One hears that the students are of lower quality and are not able to grasp the secrets of their master. I hear that the mould of ancient masters has been broken. I read that our time weakens the heart and bones of today’s beginners.
I have never joined this choral.
True study is my aim. I have to take up practise, choose the best teacher available and keep making efforts. This opening of trail is the access to mastery. Complaint is no such road.
I hear that Ueshiba Morihei sensei was the only one to be able to realize Aikido. By realizing, I mean understanding, and doing. I read that Musashi was the only one to realize his teaching. This path leads to despair.
I do not join this choral neither.
Once Noro Masamichi sensei asked me how I saw the coming year. I answered: “Full of great expectations.” He considered my answer and said then: “Hope is a great treasure for men.”
I join his choral.
Once when an old age illness caught Noro Masamichi sensei, he was on the phone listening to a suffering old friend and Aiki companion. He told his mate: “You cannot despair, you are the student of Ueshiba Morihei sensei.”
I join his choral.
Aikido is about technique led by spirit. Technique is the cobblestone on which we walk; spirit is the sight which urges us to move on, one cobble after the other, from one horizon to the next and beyond.
I join this companionship.
This picture tells me of Irimi Nage. We are earthly bound, yet we are promised to higher dwellings. Though it is rooted on one island, Notre-Dame shifts its light to the darkest corners of the human heart. Photography by Nguyen Thanh Thien © 2016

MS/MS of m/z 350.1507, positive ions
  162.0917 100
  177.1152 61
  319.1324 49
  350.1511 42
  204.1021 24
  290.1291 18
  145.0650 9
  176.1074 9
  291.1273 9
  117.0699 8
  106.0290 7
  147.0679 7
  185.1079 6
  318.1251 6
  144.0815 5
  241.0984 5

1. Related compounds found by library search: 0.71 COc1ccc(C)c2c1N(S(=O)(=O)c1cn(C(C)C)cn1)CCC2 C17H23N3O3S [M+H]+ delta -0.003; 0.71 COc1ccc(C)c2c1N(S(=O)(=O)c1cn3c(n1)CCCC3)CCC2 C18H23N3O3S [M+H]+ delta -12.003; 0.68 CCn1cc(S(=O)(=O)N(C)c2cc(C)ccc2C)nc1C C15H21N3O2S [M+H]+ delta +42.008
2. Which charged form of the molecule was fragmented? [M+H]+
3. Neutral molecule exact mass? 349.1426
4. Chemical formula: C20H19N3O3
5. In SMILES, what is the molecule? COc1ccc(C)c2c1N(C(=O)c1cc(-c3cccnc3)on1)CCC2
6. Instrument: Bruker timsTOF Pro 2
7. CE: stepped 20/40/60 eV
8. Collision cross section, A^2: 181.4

Noro Masamichi sensei’s relation to his master’s technique was quite unique. Many tried to stick to the model or on the opposite quit the model as quickly as they can. Noro sensei did this differently. In appearance his movements are distinctively Noro sensei’s. They have this way of shifting the weight to the back leg or emphasizing on the stance. Yet more deeply, Noro sensei was moving forward, ever, towards his counterpart. In the form, I see difference. In depth, I see a meeting with his master at each move. He would stop a movement, saying: “This I do not understand but my master did it this way, so I do it this way.” His techniques were a means of meeting Ueshiba Morihei sensei. For my master, they were a step “through the looking glass”, a step beyond, in French an “outrepas”.
They had to be in time and in space. In time, I mean in the rhythm of the counterpart. In space, I mean gathering the space from one horizon to the other, the finger pointing at the far horizon, not as a limit of one’s arm’s reach.
I remember meeting with Eliane Boulongne sensei, who brought Sogetsu Ikebana to France. She said many were feeding on Ikebana to do sculpture or painting or else but what she really wanted to stick to was balance, equilibrium. In Noro sensei’s art, there is a constant return to this equilibrium, this unique quality which is the sign of long lasting construction.
I remember Noro sensei one day came to me and did Irimi Nage. The way he did it, slowly and gently lifting me, pointing at the horizon, through my spine, catching my heels, this way was his teaching, his memory of his master’s Irimi nage, his study of it. Ever flowing and never leaving the spring.
I now understand Orpheus as his beloved was walking out of darkness. He did not have to turn back, to turn his back to light. It is darkness which is to ride the way to light. Noro sensei’s art was centred on his master’s art, calling it to light, not stepping back to darkness.